How to be a great Chief of Staff in tech

I spent almost seven years at Google as the Chief of Staff to Jerry Dischler, the product VP of the Search Ads team (and a few other teams by the end of my tenure), so new Chiefs of Staff at Google were often directed my way to learn from my experience. As the Chief of Staff role is proliferating around the tech world, I wanted to capture my talking points so that I could easily share them with others interested in this kind of role.

So what does a chief of staff do? Most people are familiar with the chief of staff role in politics through seeing them portrayed in TV shows e.g. Leo McGarry on the West Wing. In those shows, the chief of staff is the right-hand-man of the president, serving as their sounding board, and then organizing staff to execute on the president’s agenda. The chief of staff role for tech executives functions in a similar role, but the specifics of the role may be vastly different from exec to exec.

Success for a chief of staff lies in making their executive and their team more effective. That’s why the role can vary so much – each exec and team will have a different set of support needs to make them most effective, and the chief of staff’s job is to figure out what those needs are, and make sure they are filled. This made it a great fit for me, as a self-styled Unrepentant Generalist who finds meaning in helping people be more effective. I loved the fact that my responsibilities changed from year to year as my exec grew his skills and his org.

So when people asked me what my typical day was like as a chief of staff, I never knew how to answer; in a given week, I could be putting together slides for a leadership review, analyzing what was going on with revenue, coordinating with the sales team on quarterly goals, and thinking about the long-term future of advertising in an on-demand world. That variety was what kept me in the same job for almost seven years…because the job kept changing.

As the job was codified into a “Product Operations” job ladder within Google over the last few years, they classified the job responsibilities into the buckets of Strategy, Operations, Communications and Leadership. The way I like to describe it is in terms of the annual planning cycle:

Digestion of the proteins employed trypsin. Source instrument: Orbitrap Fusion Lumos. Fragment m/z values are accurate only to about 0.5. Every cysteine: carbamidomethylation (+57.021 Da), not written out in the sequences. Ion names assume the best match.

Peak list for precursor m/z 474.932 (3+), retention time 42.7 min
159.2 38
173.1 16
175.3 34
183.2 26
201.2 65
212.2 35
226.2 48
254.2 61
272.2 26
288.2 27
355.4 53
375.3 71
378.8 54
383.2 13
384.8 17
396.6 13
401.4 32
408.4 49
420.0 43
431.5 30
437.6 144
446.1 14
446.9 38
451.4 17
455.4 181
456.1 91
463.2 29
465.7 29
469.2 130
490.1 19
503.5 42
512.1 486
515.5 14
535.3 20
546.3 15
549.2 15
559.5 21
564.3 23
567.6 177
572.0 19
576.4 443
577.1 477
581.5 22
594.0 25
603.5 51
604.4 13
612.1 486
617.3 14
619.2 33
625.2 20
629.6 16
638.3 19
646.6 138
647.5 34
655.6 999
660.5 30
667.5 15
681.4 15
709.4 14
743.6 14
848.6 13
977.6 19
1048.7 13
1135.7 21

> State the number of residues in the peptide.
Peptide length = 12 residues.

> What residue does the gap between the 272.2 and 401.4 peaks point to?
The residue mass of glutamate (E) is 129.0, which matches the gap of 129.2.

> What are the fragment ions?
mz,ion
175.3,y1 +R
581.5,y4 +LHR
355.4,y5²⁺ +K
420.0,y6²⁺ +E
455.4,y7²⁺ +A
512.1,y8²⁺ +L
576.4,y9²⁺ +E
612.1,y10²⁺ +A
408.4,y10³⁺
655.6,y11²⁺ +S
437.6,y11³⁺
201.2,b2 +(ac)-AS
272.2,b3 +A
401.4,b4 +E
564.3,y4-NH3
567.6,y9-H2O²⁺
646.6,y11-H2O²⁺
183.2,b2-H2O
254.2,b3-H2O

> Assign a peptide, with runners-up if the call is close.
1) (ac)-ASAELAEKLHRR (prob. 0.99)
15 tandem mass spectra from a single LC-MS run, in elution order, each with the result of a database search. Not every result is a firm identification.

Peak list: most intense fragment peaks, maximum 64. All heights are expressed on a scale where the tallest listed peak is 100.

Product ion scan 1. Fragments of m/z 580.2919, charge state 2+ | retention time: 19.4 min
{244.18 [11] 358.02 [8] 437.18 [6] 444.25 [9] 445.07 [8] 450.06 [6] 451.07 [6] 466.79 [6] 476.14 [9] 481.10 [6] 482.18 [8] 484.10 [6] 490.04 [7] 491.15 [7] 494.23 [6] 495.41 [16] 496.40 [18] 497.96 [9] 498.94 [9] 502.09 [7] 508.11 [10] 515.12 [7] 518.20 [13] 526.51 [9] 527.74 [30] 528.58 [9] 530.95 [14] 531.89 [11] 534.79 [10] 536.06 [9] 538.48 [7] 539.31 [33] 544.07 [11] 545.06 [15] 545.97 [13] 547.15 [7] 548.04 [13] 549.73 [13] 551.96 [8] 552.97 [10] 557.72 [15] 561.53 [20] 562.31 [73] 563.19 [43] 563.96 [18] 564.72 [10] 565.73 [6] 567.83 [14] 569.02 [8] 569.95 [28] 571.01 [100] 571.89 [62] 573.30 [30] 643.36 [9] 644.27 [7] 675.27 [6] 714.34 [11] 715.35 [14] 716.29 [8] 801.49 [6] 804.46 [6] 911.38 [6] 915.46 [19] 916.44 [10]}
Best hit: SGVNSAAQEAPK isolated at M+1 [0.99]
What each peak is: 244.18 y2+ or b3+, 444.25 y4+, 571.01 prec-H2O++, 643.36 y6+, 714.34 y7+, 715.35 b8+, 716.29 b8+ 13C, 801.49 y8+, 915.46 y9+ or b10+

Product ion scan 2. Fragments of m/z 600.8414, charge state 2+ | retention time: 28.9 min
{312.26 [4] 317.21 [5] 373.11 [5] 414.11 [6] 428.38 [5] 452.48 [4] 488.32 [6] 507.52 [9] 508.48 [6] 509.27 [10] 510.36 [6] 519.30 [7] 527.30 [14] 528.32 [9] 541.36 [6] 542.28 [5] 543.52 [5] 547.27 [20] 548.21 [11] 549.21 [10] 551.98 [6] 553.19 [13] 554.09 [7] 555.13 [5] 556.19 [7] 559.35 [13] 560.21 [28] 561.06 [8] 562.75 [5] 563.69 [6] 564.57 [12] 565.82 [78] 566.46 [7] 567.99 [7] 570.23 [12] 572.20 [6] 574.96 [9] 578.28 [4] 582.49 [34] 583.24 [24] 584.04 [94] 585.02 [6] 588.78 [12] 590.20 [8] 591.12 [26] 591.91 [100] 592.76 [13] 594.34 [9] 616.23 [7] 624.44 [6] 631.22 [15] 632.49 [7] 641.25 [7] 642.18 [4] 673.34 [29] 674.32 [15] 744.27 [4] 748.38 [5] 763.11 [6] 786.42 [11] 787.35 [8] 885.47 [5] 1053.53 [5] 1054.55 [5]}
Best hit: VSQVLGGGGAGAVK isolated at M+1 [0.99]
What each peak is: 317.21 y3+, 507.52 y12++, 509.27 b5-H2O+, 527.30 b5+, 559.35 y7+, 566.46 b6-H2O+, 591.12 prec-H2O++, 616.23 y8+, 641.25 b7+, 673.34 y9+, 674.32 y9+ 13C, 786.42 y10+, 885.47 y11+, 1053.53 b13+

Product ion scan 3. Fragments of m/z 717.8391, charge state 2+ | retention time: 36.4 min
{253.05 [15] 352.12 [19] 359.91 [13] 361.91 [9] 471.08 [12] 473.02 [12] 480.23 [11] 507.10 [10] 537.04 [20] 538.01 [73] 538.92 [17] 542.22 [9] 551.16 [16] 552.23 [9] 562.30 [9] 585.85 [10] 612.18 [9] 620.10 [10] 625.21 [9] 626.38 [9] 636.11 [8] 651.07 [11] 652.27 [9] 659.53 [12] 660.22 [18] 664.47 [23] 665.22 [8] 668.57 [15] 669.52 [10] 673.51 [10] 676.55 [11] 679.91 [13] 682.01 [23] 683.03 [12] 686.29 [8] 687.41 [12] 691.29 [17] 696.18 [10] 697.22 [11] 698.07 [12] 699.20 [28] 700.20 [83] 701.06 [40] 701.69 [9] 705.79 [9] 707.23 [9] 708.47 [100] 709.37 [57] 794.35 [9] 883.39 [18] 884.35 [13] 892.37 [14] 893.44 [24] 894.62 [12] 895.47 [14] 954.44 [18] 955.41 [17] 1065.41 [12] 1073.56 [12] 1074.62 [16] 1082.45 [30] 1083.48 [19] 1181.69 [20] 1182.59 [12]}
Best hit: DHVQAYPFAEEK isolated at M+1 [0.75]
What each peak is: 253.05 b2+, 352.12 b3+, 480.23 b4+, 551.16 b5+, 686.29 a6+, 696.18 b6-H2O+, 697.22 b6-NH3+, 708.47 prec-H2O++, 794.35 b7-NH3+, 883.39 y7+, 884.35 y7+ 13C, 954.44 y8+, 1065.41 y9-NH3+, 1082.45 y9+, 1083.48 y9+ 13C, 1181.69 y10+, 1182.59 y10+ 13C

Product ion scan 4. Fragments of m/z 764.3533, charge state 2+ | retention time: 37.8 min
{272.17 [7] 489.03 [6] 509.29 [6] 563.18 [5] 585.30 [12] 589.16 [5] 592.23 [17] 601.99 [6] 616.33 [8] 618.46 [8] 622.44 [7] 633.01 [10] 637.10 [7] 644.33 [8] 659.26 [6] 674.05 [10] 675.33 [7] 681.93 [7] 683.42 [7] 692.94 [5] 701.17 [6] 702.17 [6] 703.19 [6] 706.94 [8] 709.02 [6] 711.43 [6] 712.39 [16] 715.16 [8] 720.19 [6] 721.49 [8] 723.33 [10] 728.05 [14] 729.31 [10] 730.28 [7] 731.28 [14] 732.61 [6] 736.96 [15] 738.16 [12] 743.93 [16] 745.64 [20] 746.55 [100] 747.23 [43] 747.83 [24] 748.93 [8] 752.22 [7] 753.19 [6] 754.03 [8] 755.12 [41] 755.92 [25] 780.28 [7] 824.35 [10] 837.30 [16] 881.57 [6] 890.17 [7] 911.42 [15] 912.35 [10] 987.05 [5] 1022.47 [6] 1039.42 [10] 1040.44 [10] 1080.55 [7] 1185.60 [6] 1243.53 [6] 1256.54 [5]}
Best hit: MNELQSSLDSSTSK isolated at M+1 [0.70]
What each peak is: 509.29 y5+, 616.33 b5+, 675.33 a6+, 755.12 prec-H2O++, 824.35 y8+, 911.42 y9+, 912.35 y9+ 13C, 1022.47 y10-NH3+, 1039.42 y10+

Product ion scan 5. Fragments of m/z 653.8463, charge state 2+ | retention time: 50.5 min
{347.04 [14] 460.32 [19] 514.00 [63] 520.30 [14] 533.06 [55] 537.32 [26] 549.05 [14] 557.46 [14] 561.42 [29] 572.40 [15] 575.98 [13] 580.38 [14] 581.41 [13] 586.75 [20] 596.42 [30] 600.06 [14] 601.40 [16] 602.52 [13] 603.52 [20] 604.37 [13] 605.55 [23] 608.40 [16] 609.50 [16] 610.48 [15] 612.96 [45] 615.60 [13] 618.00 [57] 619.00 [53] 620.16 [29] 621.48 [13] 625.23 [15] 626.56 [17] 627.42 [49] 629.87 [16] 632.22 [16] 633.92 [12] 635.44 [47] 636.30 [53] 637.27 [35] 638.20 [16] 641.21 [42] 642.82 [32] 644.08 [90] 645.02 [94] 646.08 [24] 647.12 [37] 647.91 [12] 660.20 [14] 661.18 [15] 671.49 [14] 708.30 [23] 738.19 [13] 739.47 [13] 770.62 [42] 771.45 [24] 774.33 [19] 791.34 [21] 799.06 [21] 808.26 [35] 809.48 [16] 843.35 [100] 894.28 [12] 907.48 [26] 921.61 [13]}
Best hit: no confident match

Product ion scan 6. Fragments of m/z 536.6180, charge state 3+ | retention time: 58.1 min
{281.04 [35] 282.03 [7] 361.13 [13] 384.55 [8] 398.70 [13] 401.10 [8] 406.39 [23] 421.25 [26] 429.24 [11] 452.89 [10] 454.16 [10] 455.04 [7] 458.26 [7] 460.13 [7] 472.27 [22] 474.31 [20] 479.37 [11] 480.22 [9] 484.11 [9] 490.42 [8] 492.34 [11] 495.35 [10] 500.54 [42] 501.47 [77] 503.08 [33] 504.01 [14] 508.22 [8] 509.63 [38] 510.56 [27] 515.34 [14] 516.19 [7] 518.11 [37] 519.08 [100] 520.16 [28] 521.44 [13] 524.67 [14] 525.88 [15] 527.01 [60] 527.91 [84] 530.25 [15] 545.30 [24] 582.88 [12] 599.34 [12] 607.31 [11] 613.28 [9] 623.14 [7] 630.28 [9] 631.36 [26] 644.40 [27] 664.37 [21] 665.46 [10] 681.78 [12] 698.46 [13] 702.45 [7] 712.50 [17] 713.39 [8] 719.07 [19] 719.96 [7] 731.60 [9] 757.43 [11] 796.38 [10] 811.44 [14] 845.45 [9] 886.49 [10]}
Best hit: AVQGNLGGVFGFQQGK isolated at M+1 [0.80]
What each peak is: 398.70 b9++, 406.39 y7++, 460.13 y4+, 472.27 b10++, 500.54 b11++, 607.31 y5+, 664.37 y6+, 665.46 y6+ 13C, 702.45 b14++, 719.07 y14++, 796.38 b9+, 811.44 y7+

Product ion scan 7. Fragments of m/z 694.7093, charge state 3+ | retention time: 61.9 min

• Strategy: In the fall, my VP and I were responsible for figuring out the plan for the team for the next year. We would come up with questions to elicit a multi-year vision for the team, and deliver framing materials such as metrics decks to drive that discussion. I drove much of this process each year, especially in framing the challenges that the team was facing in upcoming years. This would conclude with a leadership offsite to discuss and agree upon the upcoming year’s strategy.
  • Communications: Once we agreed on a strategy, we had to communicate it, starting with sharing it the broader team so that everybody reporting into my VP understood the context of our strategy (Start with Why) and how their specific work fit into it. We also had to share what we planned to do with leaders across Google in sales, finance, and other product areas. Communication would continue throughout the year as we delivered progress and updates on the strategy in forums such as leadership summits, team all-hands meetings, finance updates, etc. My role would be to come up with the talking points, and build out the slides in coordination with our internal comms person. I would also be the person to answer questions from our operational teams such as finance and sales when they had questions about priorities and why we were making certain choices.
  • Operations: Once we had a strategy and communicated it, we had to execute on the strategy. This is the nitty-gritty of setting and tracking OKRs, managing headcount and budget, monitoring key metrics and raising flags when things are going off track, and generally making sure the team is running smoothly. This is where most of my time was spent throughout the year.
  • Leadership: This can take many forms, but the way I thought about this was that my job was not to be my VP’s flunky and unthinkingly do what he said, but to be his thought partner and to challenge him and his team with my perspective. I was there to help provide direction and thought leadership across my VP’s org; my joking description was that he couldn’t always fully trust his team with questions about priorities, because his ambitious directors would each say their own product was the most important one that needed more resources. My job was to be the dispassionate observer with no skin in the game except to make the org and Google successful.

One other set of responsibilities that would fall into the Strategy or Leadership areas of the Product Operations ladder is what I call the “Somebody” jobs. These arose when my VP would be talking to his SVP or his team and say “Somebody should look into X and figure out what’s going on and how we should respond”. They’d look around, and all the directors had defined responsibilities with too much to do, and then they’d look at me, and say “Eric, can you look into X?” These were effectively management consulting engagements, where my job was to go survey the landscape, bring back some recommendations, and let them make a decision knowing that I had collected the relevant information. I always enjoyed these jobs as they often involved thinking about big topics like the future of offline advertising, or the role of advertising agencies as advertising shifts online, and they provided a nice change of pace to the on-going operations work.